• Follet recognised the potential importance of the individual but advocated that no one could become a
whole person except as a member of a group. She believed that the artificial distinction between
managers as order givers and subordinates as order takers obscured the natural relationship that should
have existed between them as members of one group.
She strongly felt that for management and labour to become part of one group the traditional views on
workers would have to be abandoned, for instance leadership should not come from the power of
formal authority (as traditionally believed) but from the persons with greater knowledge and expertise.
29. Behavioural Theory of Management-Elton Mayo
Elton Mayo (1880-1949) and the human relations movement
• Elton Mayo is referred to as the father of human relations movement. This trend that started in 1920
up to 1950 concerned itself with the treatment of psychological satisfaction as the primary
management concern. Human relations is used to describe how managers interact with subordinates
when the management of people leads to better performance then there is good human relations. When
morale and efficiency deteriorate human relations in the organization is 'bad'.
• Managers need to know why employees behave the way they do and what psychological factors
motivate them if they are to create good human relations. The main catalyst of the human relations
debate was the Hawthorne studies, conducted by Fayol and his friends.
• Elton mayo experiment showed an increase in worker productivity was produced by the psychological
stimulus being singled out,involved,and made to feel important.
• Hawthorne effecct ,can be summarized as ‘Employees will respond positively to any novel change in
work environment like better illumination,clean work station ,relocating workstation etc.Employees
are more productive becasue they know they are being studied.
30. Hawthorne Experiments
• These were conducted by Elton Mayo and his associates from Harvard University.
• The studies were at the Hawthorne Plant of Western Electric Company (US) from 1927 to 1932.
Earlier on other researchers had conducted experiments using two groups - an experiment group which
was subjected to changes in the lighting (illumination) and a control group whose lighting was kept
constant. When lighting conditions were improved productivity went up, but even when lighting
conditions were worsened productivity also went up.
• This was puzzling but what complicated the problem further was that the control groups productivity
increased as lighting was altered for the experiment group.
• In an attempt to solve this puzzle Mayo triggered off the human relations movement. In a new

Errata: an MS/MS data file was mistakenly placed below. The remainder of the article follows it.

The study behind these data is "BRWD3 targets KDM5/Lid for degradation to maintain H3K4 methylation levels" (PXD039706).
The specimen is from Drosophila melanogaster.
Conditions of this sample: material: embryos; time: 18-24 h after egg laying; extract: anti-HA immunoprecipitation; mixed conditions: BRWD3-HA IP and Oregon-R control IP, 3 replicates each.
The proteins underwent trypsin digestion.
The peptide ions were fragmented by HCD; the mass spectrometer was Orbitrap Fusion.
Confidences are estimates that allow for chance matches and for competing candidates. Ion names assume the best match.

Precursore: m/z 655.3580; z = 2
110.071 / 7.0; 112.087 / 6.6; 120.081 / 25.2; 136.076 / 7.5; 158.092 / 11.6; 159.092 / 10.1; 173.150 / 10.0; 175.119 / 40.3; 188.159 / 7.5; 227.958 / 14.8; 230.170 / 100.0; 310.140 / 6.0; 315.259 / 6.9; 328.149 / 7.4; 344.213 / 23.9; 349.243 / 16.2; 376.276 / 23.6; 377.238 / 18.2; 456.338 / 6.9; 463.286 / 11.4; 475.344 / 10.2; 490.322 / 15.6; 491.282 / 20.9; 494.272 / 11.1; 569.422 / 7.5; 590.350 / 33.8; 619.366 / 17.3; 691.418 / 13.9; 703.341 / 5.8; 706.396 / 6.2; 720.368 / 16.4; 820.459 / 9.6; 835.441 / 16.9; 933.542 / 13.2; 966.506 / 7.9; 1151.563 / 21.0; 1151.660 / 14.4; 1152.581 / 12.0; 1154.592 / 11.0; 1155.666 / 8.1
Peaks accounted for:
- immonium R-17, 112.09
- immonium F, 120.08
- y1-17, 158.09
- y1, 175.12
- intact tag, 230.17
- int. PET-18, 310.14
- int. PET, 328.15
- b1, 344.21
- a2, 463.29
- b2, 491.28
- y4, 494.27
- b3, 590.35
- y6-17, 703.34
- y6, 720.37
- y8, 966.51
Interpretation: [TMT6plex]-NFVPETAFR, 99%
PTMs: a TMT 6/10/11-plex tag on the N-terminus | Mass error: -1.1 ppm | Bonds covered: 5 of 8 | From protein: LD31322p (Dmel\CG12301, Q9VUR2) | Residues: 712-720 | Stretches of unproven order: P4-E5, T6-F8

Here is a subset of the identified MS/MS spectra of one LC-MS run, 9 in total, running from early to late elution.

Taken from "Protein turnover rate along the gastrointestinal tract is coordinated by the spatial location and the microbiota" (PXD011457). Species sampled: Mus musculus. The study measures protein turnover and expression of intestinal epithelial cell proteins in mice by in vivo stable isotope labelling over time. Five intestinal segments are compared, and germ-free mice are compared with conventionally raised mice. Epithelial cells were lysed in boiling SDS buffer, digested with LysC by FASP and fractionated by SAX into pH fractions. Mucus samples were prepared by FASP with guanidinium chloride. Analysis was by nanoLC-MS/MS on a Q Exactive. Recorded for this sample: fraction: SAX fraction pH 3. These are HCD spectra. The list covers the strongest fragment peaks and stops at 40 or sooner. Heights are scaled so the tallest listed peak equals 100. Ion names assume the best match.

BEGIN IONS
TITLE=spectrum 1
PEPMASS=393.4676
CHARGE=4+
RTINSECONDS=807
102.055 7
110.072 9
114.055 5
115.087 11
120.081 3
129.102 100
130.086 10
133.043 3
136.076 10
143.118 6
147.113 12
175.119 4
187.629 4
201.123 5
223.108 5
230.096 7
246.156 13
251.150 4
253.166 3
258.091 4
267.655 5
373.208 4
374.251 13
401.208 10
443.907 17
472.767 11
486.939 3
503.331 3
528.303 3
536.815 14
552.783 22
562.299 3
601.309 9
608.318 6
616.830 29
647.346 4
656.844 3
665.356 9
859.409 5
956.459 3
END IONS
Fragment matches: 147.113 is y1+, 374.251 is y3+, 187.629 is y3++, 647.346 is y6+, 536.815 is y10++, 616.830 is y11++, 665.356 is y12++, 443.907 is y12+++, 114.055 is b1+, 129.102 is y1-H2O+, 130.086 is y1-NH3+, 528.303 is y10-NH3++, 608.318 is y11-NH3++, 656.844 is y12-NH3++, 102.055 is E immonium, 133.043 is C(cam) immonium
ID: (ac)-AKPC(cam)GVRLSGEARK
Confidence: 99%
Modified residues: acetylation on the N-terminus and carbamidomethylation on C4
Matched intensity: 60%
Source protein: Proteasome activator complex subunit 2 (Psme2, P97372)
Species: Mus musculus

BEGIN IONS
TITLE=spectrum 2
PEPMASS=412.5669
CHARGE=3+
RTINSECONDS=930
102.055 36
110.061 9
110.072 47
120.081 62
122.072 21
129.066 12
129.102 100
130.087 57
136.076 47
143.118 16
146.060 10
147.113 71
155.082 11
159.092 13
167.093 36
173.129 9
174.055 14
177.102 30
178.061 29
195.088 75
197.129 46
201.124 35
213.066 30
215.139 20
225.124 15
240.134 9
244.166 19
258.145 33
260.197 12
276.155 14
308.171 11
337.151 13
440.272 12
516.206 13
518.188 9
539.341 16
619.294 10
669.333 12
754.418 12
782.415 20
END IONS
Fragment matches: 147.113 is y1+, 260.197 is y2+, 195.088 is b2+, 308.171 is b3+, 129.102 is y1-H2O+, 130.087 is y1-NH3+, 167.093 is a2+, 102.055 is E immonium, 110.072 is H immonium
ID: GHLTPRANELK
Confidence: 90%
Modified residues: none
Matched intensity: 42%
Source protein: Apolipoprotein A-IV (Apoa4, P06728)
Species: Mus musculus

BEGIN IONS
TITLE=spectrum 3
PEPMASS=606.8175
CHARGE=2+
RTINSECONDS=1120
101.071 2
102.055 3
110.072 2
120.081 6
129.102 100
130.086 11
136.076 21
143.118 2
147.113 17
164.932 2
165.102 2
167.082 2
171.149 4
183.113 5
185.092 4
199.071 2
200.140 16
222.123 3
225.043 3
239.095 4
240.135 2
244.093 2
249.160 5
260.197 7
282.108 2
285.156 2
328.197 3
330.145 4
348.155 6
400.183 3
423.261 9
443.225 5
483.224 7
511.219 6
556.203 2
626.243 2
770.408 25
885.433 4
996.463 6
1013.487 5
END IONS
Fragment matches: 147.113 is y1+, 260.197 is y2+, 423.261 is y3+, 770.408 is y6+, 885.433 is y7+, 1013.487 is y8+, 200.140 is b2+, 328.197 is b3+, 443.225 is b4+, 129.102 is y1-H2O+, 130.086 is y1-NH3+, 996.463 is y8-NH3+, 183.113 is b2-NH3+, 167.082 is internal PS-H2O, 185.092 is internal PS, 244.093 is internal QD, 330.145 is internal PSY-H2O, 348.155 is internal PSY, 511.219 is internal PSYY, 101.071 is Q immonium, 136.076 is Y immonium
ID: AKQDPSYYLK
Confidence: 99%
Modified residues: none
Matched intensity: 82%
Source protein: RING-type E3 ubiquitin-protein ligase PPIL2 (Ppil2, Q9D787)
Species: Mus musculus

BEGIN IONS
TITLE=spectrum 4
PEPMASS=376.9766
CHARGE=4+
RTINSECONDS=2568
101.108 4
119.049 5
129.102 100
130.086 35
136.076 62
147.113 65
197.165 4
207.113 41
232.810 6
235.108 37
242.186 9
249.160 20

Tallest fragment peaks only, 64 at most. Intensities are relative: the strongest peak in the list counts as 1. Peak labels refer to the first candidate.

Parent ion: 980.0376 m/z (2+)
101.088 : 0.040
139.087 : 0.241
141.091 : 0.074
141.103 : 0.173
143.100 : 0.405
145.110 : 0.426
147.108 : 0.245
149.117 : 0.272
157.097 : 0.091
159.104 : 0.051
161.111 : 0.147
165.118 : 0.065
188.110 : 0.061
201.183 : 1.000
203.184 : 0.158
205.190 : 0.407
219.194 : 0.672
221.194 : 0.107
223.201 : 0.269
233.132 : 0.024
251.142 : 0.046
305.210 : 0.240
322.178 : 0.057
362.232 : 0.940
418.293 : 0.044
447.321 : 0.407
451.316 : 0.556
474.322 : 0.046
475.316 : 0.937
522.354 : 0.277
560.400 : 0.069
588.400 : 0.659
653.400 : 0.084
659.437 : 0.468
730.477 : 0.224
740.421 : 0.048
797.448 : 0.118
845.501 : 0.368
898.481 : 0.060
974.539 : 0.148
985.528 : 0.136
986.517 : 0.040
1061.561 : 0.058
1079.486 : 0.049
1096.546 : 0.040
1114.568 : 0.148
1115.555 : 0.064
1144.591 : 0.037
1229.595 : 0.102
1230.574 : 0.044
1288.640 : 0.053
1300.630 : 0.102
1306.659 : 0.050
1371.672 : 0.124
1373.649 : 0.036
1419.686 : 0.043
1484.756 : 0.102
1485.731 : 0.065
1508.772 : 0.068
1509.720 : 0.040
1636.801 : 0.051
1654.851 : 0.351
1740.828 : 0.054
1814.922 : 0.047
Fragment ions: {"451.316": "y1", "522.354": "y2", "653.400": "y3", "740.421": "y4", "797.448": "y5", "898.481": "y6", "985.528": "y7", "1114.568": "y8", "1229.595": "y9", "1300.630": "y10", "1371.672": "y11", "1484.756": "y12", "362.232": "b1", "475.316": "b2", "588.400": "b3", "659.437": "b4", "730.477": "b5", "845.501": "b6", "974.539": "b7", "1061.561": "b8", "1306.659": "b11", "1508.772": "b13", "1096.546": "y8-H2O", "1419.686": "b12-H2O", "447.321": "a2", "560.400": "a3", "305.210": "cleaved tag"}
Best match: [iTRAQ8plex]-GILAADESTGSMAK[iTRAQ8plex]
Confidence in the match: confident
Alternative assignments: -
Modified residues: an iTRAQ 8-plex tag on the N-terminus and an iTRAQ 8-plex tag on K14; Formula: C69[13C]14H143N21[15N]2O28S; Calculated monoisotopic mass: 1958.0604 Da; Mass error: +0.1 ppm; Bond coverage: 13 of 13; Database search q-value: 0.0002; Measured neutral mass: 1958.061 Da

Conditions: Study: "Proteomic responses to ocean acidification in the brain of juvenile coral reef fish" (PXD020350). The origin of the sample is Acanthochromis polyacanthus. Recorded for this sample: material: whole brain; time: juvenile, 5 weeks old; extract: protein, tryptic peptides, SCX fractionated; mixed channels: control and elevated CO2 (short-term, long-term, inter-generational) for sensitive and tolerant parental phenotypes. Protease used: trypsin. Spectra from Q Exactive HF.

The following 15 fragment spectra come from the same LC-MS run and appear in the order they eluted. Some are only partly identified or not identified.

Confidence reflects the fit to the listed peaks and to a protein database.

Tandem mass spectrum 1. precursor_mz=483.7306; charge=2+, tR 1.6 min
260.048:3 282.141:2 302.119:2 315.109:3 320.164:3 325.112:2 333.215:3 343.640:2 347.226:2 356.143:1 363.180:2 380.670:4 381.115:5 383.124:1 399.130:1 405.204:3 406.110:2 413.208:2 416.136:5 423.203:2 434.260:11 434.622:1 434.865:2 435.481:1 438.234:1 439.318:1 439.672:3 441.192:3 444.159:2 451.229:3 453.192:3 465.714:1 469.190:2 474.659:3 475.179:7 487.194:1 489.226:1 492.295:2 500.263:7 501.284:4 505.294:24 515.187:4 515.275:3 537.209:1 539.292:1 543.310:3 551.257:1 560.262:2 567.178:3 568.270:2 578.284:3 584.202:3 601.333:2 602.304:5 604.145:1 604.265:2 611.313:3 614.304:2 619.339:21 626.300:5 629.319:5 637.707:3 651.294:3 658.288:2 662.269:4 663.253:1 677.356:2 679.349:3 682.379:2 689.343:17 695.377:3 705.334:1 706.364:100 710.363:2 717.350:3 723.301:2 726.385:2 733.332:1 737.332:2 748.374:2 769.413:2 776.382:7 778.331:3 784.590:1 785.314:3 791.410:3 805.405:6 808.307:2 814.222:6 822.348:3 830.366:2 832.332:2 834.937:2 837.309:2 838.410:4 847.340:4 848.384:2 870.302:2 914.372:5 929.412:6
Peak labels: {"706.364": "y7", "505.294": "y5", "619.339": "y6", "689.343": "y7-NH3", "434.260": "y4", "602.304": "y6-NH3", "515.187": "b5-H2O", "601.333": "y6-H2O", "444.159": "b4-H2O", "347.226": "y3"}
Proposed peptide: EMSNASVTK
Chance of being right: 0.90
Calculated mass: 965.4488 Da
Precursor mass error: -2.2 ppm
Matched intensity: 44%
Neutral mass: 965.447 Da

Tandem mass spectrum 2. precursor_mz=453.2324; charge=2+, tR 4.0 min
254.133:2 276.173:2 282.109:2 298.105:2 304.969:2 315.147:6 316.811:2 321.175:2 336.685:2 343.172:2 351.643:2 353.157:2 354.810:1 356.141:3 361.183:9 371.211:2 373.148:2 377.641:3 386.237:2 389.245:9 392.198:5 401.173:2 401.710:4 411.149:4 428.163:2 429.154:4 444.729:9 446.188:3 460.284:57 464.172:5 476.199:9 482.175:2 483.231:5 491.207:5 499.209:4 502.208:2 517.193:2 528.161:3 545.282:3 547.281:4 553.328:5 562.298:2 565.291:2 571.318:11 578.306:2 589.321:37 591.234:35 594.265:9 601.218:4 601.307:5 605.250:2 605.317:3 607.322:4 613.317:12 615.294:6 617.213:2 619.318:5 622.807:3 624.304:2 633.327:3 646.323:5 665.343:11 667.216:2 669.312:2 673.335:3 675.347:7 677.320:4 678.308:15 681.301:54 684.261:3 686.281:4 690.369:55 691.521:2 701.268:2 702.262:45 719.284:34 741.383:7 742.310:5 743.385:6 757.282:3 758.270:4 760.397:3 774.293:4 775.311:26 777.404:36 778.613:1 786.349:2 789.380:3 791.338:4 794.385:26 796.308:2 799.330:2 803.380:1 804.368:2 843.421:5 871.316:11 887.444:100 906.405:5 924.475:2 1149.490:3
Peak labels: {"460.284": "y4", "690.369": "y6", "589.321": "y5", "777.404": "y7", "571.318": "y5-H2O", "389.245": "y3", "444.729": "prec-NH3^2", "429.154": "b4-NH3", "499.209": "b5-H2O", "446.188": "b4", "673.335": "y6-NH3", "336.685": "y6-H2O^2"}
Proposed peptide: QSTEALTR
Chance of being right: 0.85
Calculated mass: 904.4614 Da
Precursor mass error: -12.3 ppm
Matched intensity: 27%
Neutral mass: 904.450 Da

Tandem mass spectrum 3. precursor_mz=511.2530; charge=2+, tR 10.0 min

experiment Mayo used two groups of 6 women each. For the experiment group such variables as
salaries were changed, rest periods were added, work hours were shortened and groups were allowed
to suggest the changes they wanted made. Again output went up for both groups.
31. Behavioural theory-elton mayo
• Mayo ruled out financial resources as the causes since the control groups salary remained the same.
They concluded that a complex emotional chain reaction had triggered the
• increase in productivity. They felt that because the members of the groups had been singled out for
special attention, they developed a group pride that motivated them to improve productivity. The
experiment made Mayo conclude that special attention (like being selected in a study exposing one to
constant contact with top management) caused people to increase their efforts - a phenomenon that has
come to be referred to as the Hawthorne Effect.
• Mayo further tried to establish why such special attention should cause people to increase their efforts.
He found out that the special environment of employees informal work groups have great influence on
productivity. Mayo concluded that workers are human beings who are affected more by social
interactions. He felt that the concept of "social man" had to replace the old concept of "rational man"
advocated by the classical theorists.
32. Impacts / contributions of human relations
• Mayo's human relations had major impacts (contributions) on management thinking and practices.
• It focused on human factors as an important managerial variable which resulted in more and more
researches paying attention to the human element in organizations.
• It led to improvements in employee welfare in many organizations
• Labour gained more economic and political power acting through trade unions.
• Mayo also highlighted the importance of a manager's style and therefore revolutionalized
management training, and managers started thinking more in terms of group processes and group
rewards to supplement individual rewards.
33. The human relations movement also had three major limitations:
• In viewing human factors as the single most important organizational variable it committed the
mistakes of earlier theories, searching for one best way of managing. The scientific management
method had tried to search for the one best way of designing jobs, while the administrative theory had